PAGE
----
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This is the 24th Volume in the series Memorial Tributes compiled by the National Academy of Engineering as a personal remembrance of the lives and outstanding achievements of its members and international members. These volumes are intended to stand as an enduring record of the many contributions of engineers and engineering to the benefit of humankind. In most cases, the authors of the tributes are contemporaries or colleagues who had personal knowledge of the interests and the engineering accomplishments of the deceased. Through its members and international members, the Academy...
This is the 24th Volume in the series Memorial Tributes compiled by the National Academy of Engineering as a personal remembrance of the lives and outstanding achievements of its members and international members. These volumes are intended to stand as an enduring record of the many contributions of engineers and engineering to the benefit of humankind. In most cases, the authors of the tributes are contemporaries or colleagues who had personal knowledge of the interests and the engineering accomplishments of the deceased. Through its members and international members, the Academy carries out the responsibilities for which it was established in 1964.
Under the charter of the National Academy of Sciences, the National Academy of Engineering was formed as a parallel organization of outstanding engineers. Members are elected on the basis of significant contributions to engineering theory and practice and to the literature of engineering or on the basis of demonstrated unusual accomplishments in the pioneering of new and developing fields of technology. The National Academies share a responsibility to advise the federal government on matters of science and technology. The expertise and credibility that the National Academy of Engineering brings to that task stem directly from the abilities, interests, and achievements of our members and international members, our colleagues and friends, whose special gifts we remember in this book.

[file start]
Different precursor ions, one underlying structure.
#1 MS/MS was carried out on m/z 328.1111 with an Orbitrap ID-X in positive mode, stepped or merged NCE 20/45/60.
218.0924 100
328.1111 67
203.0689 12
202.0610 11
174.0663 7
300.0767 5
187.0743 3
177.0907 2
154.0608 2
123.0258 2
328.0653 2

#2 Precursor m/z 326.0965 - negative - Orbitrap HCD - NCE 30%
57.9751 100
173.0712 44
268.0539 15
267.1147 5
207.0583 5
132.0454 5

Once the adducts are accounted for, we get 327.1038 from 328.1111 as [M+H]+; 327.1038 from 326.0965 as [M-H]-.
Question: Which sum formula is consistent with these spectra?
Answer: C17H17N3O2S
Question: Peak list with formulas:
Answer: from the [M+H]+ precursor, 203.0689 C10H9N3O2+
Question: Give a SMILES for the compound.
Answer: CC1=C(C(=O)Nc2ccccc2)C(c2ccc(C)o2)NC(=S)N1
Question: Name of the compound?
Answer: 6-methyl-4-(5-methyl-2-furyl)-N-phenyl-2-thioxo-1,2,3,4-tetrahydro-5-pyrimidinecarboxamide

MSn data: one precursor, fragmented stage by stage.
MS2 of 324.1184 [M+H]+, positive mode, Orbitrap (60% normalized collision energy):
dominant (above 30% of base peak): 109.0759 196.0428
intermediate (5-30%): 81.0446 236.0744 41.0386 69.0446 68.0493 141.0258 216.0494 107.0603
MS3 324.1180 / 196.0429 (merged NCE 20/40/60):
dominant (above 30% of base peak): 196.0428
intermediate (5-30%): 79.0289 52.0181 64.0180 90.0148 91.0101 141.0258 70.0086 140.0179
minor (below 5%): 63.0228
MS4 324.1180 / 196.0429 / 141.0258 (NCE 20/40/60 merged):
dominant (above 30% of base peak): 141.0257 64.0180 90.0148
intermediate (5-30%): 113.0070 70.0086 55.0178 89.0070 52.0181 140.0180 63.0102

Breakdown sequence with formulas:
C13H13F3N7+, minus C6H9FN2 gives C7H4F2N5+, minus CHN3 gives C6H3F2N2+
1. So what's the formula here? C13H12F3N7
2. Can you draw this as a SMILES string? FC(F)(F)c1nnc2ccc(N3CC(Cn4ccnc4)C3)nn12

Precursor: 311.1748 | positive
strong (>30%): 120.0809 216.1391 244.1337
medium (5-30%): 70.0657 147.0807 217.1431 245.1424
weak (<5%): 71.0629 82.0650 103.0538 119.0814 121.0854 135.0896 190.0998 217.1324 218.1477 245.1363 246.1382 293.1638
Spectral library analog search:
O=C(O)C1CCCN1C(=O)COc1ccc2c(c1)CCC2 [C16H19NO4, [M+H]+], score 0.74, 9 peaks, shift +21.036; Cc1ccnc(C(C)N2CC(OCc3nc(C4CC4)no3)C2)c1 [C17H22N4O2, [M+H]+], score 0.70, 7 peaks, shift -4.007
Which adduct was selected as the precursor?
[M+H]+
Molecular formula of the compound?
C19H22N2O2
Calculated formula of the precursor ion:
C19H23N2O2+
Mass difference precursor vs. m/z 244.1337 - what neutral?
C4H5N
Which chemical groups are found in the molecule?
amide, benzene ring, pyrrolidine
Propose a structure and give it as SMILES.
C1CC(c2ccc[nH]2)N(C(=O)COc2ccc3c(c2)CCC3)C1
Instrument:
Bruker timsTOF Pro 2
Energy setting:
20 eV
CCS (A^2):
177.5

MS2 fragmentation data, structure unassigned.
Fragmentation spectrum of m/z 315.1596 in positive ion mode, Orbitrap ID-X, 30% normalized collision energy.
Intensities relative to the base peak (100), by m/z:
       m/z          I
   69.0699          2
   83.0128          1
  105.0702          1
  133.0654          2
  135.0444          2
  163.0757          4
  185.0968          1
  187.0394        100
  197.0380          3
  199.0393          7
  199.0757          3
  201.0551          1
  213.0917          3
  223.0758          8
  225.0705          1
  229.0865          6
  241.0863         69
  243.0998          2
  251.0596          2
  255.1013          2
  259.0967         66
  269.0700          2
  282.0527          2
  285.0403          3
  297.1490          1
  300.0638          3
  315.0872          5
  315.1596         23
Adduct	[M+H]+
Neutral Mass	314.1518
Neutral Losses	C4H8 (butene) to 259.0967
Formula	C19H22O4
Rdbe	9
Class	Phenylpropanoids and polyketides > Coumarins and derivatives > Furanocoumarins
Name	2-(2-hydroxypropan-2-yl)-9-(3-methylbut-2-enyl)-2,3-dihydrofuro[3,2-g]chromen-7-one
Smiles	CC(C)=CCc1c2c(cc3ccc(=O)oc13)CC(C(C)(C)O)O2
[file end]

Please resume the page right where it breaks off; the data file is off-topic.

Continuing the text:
SUBMITTED BY THE NAE HOME SECRETARY
BENJAMIN FRANKLIN MONTOYA, 80, died December 19, 2015, in Fairfield, California, at age 80. He was buried with military honors at Coachella Valley Cemetery.
Ben was born May 24, 1935, in Indio, CA, to immigrant farm workers Benjamin C. and Margarita Ramirez Montoya. A gifted student, accomplished athlete, and Associated Student Body president at Coachella Valley High School, he went on to attend California State Polytechnic Institute in San Luis Obispo for a year before being appointed midshipman at the United States Naval Academy. He graduated in 1958 with a general BS degree, was commissioned as an ensign in the Civil Engineer Corps, and married his high school sweetheart, Virginia Cox.
Admiral Montoya’s 32-year naval career began that year with a tour as assistant shops engineer at Naval Air Station Miramar in California. Following this tour he attended Rensselaer Polytechnic Institute, where in 1960 he received a bachelor of science degree in civil engineering, as was customary in the Navy for more specialized education. Follow-on tours took him back to California, with assignments in Long Beach and Port Hueneme.
Naval Mobile Construction Battalion Three (NMCB 3) in Guam was his next stop, where he got his first taste of life with the Seabees, serving as intelligence, training, and eventually operations officer. While serving with NMCB 3, he deployed twice to Vietnam—Da Nang in 1965, where he led an advance party to supervise the construction of the first base camp built by Seabees, and Chu Lai in 1966, where he participated in the construction of a base camp, supply point, hospital, and Marine Corps helicopter base. For his Vietnam service, Lieutenant Montoya earned the Bronze Star with Combat “V” and the Navy Commendation Medal. He was promoted to lieutenant commander (LCDR).
In 1967 he enrolled at Georgia Tech, where he earned a master of science degree in sanitary engineering and environmental studies in 1968, knowledge that he applied in assignments as public works officer at Naval Station San Juan in Puerto Rico and as command ecology officer of the Western Division of Naval Facilities Engineering Command (NAVFAC) in San Bruno.